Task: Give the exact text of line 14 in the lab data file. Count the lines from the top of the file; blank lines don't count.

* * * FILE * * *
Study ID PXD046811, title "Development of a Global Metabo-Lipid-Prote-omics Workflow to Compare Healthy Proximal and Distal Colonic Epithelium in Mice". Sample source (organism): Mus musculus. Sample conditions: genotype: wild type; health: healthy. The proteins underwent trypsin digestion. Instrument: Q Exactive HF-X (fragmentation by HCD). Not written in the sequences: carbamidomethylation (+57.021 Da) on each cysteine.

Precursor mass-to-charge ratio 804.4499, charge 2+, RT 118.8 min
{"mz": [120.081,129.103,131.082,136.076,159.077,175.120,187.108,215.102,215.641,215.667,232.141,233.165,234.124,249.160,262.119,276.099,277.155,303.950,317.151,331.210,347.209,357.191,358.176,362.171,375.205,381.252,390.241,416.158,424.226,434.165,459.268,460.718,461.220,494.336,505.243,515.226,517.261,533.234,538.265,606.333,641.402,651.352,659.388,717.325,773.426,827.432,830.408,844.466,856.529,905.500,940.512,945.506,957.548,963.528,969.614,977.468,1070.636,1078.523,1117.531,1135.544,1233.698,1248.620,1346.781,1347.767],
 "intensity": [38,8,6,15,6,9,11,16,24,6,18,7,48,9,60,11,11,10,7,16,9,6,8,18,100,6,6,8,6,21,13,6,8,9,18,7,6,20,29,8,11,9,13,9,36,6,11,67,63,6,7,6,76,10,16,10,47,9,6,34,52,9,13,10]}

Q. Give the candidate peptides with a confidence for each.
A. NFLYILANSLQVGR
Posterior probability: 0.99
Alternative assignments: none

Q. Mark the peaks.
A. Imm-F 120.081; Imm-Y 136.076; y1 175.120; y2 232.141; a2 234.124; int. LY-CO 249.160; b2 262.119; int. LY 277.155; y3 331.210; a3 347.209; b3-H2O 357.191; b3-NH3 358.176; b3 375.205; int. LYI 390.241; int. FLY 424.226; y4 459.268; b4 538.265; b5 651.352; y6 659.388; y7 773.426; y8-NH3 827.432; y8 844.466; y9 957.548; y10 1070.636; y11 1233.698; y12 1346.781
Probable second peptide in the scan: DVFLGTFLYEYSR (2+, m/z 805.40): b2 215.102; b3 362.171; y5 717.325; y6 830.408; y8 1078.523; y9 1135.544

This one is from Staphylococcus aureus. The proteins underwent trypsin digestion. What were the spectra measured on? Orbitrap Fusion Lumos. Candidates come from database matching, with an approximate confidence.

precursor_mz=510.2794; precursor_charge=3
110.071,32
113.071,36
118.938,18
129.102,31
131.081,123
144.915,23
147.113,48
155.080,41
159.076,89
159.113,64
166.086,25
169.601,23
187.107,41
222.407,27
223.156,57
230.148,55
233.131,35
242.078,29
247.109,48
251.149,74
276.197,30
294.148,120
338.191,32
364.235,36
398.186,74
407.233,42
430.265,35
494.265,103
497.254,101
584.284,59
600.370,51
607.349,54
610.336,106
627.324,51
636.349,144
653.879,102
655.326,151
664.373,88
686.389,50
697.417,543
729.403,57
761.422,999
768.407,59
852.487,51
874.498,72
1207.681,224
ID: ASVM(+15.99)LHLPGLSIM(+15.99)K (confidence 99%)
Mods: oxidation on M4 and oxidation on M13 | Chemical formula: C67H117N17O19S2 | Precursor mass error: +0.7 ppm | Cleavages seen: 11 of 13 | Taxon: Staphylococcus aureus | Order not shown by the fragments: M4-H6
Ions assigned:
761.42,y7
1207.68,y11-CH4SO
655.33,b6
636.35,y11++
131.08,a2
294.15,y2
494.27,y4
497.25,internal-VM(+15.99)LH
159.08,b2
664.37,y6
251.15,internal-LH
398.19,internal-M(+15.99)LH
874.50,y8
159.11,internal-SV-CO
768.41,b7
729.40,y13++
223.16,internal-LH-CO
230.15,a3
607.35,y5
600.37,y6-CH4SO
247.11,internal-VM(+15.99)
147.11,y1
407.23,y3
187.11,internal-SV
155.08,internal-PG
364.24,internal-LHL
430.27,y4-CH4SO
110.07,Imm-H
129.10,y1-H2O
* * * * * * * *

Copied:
110.071,32